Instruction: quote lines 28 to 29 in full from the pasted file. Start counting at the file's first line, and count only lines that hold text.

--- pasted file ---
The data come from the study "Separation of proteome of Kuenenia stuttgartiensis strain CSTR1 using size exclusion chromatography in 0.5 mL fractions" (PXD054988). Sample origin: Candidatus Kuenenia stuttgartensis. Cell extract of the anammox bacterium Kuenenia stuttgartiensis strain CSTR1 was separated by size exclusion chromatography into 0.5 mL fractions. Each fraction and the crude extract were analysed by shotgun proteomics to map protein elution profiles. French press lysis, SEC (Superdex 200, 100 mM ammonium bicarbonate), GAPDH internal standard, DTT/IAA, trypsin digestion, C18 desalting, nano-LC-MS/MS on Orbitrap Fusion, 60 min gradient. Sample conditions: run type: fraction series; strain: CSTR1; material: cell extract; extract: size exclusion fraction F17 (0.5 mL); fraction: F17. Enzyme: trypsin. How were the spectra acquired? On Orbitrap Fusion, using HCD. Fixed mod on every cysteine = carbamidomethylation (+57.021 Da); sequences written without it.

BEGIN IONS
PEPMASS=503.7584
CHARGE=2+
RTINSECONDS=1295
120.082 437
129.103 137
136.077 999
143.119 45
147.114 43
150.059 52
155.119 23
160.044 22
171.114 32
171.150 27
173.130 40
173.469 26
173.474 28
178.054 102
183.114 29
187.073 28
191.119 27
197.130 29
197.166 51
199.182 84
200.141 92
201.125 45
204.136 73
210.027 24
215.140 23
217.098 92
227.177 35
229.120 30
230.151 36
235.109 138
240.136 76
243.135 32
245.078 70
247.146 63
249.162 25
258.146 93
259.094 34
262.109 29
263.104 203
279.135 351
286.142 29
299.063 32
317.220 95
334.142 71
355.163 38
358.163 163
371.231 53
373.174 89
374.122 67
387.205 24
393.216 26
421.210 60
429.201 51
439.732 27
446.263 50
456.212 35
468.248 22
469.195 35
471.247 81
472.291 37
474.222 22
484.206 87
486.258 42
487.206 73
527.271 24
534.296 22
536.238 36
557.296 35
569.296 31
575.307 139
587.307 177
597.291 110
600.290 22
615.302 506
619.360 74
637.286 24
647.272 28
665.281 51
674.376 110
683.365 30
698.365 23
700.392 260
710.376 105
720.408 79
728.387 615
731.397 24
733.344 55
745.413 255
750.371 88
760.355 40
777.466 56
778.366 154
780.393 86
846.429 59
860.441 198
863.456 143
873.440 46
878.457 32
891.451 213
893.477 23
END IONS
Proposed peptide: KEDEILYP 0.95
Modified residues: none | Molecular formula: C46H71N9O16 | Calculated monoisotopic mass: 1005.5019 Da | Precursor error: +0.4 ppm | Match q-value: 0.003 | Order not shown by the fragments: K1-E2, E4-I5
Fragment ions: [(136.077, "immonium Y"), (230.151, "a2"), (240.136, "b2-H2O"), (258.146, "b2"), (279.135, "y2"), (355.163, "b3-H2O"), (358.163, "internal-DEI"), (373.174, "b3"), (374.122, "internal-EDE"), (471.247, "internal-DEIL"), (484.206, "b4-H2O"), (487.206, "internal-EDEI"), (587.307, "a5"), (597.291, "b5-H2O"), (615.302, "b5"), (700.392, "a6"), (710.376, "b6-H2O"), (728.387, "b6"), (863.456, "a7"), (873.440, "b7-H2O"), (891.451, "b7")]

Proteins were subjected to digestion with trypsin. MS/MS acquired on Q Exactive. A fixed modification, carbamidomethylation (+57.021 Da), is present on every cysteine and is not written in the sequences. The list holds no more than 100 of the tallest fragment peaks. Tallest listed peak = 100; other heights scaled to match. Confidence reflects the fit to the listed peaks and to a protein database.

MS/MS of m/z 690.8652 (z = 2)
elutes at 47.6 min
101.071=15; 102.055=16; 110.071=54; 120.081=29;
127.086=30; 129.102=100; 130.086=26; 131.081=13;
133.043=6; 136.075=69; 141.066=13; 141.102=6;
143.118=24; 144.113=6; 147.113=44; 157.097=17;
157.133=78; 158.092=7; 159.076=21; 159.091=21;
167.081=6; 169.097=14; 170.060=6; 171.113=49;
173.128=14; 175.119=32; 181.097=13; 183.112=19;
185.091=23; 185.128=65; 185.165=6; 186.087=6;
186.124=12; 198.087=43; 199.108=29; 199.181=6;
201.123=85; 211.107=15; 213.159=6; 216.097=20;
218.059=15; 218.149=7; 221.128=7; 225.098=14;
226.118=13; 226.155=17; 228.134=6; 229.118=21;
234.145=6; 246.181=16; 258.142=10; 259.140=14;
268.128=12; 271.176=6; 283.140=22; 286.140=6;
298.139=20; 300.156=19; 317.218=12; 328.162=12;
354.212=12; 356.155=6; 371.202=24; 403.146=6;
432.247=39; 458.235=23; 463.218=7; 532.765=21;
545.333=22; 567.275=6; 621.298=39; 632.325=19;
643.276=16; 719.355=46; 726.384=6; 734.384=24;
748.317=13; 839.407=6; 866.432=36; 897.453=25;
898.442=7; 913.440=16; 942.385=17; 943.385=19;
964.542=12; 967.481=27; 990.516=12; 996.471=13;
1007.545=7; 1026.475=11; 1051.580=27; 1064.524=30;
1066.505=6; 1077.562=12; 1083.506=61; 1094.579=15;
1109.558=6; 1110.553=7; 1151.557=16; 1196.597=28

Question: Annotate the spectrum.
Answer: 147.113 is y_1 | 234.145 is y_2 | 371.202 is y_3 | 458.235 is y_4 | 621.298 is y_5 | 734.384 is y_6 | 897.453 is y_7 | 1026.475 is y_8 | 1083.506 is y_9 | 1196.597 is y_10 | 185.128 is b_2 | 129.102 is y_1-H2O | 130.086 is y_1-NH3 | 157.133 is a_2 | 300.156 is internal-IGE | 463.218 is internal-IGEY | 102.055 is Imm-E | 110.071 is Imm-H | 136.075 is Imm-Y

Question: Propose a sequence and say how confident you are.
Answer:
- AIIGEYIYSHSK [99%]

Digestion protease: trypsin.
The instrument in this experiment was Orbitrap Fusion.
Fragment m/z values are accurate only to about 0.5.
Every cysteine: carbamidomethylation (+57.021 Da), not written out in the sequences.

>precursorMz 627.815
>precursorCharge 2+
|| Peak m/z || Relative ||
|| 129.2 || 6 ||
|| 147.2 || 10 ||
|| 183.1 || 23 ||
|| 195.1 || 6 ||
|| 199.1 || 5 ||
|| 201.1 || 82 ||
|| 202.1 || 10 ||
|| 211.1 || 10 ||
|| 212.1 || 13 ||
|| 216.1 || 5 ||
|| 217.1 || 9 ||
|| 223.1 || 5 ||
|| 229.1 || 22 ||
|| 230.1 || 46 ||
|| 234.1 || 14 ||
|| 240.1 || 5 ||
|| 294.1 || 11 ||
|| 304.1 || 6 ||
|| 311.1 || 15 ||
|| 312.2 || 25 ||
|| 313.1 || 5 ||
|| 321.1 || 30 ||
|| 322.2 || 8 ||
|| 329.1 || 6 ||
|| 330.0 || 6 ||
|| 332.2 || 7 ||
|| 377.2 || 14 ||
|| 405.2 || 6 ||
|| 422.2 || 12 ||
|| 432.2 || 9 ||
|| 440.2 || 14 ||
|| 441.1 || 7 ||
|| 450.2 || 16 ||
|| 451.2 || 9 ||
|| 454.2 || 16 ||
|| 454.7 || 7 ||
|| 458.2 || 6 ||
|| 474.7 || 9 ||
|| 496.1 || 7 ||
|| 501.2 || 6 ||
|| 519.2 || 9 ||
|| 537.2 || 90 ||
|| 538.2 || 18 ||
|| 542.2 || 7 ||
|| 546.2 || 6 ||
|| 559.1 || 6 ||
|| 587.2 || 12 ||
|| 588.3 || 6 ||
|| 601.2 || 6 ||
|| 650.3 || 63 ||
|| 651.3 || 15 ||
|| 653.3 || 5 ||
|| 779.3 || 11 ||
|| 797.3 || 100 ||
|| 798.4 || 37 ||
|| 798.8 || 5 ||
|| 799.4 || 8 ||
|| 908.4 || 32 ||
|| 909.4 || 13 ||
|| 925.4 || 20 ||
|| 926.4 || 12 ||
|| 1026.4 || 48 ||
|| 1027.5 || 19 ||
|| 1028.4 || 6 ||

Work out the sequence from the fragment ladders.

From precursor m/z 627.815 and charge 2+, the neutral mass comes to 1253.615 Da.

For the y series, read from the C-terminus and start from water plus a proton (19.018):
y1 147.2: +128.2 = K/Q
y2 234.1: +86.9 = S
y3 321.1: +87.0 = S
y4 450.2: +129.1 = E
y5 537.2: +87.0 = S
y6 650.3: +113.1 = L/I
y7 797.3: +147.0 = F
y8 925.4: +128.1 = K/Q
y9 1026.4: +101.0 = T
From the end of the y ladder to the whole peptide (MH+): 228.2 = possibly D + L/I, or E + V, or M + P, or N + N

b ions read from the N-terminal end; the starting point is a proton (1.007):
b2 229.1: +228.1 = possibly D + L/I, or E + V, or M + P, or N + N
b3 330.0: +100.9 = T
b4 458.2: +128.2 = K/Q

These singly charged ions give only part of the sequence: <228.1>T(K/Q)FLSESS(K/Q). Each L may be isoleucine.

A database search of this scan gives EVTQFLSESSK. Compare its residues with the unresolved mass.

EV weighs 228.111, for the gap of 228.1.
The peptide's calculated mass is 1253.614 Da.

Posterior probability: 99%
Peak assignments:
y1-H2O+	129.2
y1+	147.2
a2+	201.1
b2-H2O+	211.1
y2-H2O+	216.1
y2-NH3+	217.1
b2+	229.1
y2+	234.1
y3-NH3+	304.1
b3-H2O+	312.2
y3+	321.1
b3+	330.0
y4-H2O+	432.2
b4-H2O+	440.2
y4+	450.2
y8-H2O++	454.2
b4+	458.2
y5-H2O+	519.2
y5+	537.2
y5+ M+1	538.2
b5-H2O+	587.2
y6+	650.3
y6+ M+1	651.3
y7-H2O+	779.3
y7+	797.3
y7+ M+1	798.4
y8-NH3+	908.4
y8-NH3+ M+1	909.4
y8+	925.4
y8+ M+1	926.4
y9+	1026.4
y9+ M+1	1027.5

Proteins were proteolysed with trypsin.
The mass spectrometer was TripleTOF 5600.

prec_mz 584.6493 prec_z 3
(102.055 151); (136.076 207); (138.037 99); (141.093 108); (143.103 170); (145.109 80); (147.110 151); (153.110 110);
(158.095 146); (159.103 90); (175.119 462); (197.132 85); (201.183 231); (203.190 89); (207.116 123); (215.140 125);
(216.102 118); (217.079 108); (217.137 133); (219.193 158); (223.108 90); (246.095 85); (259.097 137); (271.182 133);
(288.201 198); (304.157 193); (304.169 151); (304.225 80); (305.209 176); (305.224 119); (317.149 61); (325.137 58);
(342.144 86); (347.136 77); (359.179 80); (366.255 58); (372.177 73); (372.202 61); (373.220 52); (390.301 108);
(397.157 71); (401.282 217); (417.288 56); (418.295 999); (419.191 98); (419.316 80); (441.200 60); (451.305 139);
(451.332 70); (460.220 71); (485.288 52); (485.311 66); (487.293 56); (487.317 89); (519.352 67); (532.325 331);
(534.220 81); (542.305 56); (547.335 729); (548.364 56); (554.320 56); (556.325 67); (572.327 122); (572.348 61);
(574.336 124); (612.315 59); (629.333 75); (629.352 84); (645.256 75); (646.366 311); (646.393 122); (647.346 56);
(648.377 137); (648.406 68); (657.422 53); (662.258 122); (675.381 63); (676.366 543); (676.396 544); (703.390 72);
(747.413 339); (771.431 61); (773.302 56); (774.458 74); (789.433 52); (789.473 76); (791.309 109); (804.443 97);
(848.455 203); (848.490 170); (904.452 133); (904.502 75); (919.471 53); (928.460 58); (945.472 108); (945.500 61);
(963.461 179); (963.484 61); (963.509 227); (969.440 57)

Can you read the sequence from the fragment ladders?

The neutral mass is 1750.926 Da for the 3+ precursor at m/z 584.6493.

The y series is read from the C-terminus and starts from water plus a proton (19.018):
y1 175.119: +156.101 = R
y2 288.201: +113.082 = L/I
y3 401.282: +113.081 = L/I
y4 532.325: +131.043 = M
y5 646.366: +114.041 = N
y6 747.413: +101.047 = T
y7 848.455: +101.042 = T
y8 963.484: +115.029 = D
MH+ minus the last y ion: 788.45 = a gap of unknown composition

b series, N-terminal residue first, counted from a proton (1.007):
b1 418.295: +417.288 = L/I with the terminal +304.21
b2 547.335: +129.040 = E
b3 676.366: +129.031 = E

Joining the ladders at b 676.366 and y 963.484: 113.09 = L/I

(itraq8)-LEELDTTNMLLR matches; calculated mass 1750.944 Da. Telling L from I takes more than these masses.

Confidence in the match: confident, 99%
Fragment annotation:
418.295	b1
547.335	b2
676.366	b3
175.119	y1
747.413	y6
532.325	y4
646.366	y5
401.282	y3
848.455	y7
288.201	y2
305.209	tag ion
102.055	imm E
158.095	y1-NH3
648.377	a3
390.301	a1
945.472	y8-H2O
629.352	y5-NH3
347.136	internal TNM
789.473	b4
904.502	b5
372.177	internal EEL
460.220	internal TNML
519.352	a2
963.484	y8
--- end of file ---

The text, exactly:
204.136 73
210.027 24